A federal lawsuit filed by the Biden administration challenging Texas’ near-total ban on abortion will be heard in a U.S. District Court Friday. The Texas abortion law, which went into effect on Sept. 1 and bans the procedure after approximately six weeks of pregnancy, quickly became the target of several lawsuits aiming to stop its enforcement, including from abortion providers, doctors and reproductive rights groups.
WV: West Virginia governor urges vaccinations but says mandates are un-American
West Virginia Gov. Jim Justice, a Republican, continued to send mixed messages during the state COVID-19 briefing, urging West Virginians to get vaccinated but also suggesting it is un-American to mandate vaccines.
RI: Rhode Island appeals Purdue Pharma settlement
Objections to a historic settlement with Purdue Pharma are mounting in the form of appeals, with Rhode Island’s attorney general saying the plan doesn’t hold the OxyContin maker or its owners accountable for their role in sparking the opioid crisis.
VT: National and state GOP sue two Vermont cities over noncitizen voting rights
The national and state branches of the Republican Party are suing two Vermont cities for allowing residents without American citizenship to vote in municipal elections.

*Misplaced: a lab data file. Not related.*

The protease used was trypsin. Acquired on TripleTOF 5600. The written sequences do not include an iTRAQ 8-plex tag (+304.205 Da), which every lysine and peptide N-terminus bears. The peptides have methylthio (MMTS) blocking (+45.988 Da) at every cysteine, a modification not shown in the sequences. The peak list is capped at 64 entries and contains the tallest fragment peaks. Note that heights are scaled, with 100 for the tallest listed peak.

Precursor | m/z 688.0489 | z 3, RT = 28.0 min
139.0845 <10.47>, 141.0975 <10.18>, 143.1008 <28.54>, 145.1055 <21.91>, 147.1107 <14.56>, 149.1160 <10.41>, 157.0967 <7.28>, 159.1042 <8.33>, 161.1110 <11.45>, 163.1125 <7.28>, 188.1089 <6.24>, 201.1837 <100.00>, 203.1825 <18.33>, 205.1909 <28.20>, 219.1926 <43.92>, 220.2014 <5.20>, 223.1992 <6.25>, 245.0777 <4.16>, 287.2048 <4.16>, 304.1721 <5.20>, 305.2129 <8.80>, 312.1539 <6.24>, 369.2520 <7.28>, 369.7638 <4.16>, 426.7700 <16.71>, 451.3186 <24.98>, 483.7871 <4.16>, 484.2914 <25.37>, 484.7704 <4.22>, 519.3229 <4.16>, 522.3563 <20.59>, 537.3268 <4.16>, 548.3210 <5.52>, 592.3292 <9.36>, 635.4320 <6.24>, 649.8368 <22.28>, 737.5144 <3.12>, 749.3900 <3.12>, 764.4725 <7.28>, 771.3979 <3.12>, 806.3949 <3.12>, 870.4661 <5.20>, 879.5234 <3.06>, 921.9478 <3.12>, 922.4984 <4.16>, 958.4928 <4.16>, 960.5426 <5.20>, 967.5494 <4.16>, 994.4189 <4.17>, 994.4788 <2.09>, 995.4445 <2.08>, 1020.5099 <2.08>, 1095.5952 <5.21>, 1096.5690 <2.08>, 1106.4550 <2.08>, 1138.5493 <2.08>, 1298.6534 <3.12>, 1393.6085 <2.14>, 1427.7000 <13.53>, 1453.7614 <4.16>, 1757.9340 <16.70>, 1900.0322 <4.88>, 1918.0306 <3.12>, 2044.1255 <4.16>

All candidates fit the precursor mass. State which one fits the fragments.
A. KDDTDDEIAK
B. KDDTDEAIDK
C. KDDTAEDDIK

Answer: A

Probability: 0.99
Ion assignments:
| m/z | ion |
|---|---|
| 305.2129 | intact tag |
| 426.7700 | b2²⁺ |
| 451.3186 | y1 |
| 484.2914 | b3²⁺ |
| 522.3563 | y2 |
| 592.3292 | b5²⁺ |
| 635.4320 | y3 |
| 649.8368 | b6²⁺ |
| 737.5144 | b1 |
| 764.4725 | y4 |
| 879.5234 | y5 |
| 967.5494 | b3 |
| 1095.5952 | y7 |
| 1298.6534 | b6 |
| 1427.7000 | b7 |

OH: Ohioans can now ask the state to reimburse unemployment funds taken by scammers
Thousands of Ohioans whose unemployment benefits accounts were hijacked by scammers can now ask the state to replace the money they’re owed, state officials announced.
WA: Exemption alone won’t save Washington workers’ jobs
About 9% of Washington workers have applied for religious or medical exemptions to the state’s vaccine mandate. But even people whose exemptions are granted may lose their jobs, find themselves working graveyard shifts where they don’t interact with the public, reassigned to work from home or given a lower-wage job.
MI: Michigan governor vetoes more than M in anti-abortion funding
Michigan Gov. Gretchen Whitmer, a Democrat, vetoed more than million from the new state budget, saying the proposals “would have used state funding to pursue an anti-abortion political agenda.”
MD: Maryland has budget surplus after stimulus
Maryland has a huge .5 billion fund balance in the state budget, largely due to federal stimulus aid during the pandemic. The state also had better tax revenue than expected in 2020.
CT: Deadline extended for vaccine mandate for Connecticut state employees
Citing incomplete documentation from 10,000 state employees, the state of Connecticut extended its final deadline for executive branch workers to submit proof of vaccination or compliance with COVID-19 testing requirements to Oct. 4. Employees who have been neither vaccinated nor tested will face unpaid leave.
FL: Florida finally wins approval for summer food stamp program helping children in poverty
After weeks of pleas from education and anti-hunger advocates and finger-pointing by politicians, Florida has become one of the last states in the nation to win federal approval for a one-time pandemic food stamp boost of more than billion for children in poverty.